Beginners often do best by following a full-body program that focuses on the basic compound lifts, e.g., squats, deadlifts, and bench presses. These exercises stimulate muscle growth throughout your body and can build impressive levels of strength.

However, you shouldn’t do the exact same workout every time you train, or you’ll soon get bored. So, for your beginner bodybuilding program, you’re going to alternate between two full-body workouts, like this:

  Monday Wednesday Friday
Week 1 Workout A Workout B Workout A
Week 2 Workout B Workout A Workout B
Week 3 Workout A Workout B Workout A, etc.

If you don’t want to train Monday, Wednesday, Friday, pick any three non-consecutive days. Just avoid training two days in a row, or you could find that you can’t recover between workouts. After all, your muscles do most of their growing while you rest.

Workout A

AMRAP = As Many Reps as Possible. Just rep out to failure.

Workout B

Intermediate Bodybuilding Program

Intermediate Bodybuilding Program

After 6-12 months of consistent training, you can start to think of yourself as an intermediate bodybuilder. While full-body workouts can continue to be productive, you’ll probably respond better to an increase in training volume, i.e., doing more sets and exercises per muscle group. You should also have mastered the basic compound lifts and be ready for some additional movements.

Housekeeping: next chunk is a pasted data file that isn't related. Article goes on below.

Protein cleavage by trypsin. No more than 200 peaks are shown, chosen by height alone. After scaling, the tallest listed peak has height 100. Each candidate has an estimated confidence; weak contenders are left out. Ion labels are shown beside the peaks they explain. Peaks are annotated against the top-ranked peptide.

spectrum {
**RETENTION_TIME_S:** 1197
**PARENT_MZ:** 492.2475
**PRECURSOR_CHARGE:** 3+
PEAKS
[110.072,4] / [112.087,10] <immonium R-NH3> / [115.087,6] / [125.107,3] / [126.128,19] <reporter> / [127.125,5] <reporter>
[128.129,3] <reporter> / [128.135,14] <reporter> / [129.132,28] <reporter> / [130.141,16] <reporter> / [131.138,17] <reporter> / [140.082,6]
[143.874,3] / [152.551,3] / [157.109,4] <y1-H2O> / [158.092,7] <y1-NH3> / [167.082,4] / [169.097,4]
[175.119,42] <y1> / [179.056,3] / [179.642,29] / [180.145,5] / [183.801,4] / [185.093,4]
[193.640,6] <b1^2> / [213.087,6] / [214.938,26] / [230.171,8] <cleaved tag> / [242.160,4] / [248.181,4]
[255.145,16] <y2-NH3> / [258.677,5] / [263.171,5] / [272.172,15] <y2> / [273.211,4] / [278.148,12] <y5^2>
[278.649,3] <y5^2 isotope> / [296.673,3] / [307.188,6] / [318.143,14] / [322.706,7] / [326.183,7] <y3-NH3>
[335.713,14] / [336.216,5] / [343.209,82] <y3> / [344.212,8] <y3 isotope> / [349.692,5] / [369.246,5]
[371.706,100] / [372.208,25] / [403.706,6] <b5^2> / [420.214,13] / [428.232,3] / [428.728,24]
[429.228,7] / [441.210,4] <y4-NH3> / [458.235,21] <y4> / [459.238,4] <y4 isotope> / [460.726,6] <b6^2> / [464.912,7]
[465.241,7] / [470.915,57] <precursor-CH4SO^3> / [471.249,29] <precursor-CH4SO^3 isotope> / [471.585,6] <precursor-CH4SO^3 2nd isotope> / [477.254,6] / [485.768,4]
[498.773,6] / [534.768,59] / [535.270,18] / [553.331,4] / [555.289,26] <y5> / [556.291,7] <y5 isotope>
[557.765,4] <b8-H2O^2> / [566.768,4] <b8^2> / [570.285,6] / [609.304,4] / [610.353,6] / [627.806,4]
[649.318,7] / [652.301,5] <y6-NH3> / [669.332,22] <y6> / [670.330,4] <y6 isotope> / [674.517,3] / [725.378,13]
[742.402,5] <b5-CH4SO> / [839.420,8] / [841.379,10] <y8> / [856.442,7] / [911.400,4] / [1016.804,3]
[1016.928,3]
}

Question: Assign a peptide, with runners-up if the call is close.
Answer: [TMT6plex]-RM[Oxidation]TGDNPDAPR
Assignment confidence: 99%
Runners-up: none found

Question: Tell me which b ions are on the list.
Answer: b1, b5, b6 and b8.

The following workout is a basic upper body-lower body split that allows you to train each major muscle group twice a week.

The Workout

Because you’ll be alternating between upper and lower body workout, you can start to train on consecutive days if you wish. However, with just four workouts per week, you’ll still have plenty of time for rest and recovery.

Monday Tuesday Thursday Friday
Upper body A Lower body A Upper body B Lower body B

If you don’t want to train Monday, Tuesday, Thursday, and Friday, you don’t have to. You could even train on different days week by week. However, try to avoid training three days in a row, as you may find that too tiring and hard to recover from.

Upper Body Workout A

Lower Body Workout A

Upper Body Workout B

Lower Body Workout B

Advanced Bodybuilding Program

Advanced Bodybuilding Program

After a couple of years of consistent training, you will have graduated to advanced level bodybuilding. Your muscles can tolerate more volume and greater intensity, but you’ll also have noticed that gains come much more slowly than they did when you were a beginner. Because of this, you need to train hard AND intelligently to continue building more muscle mass.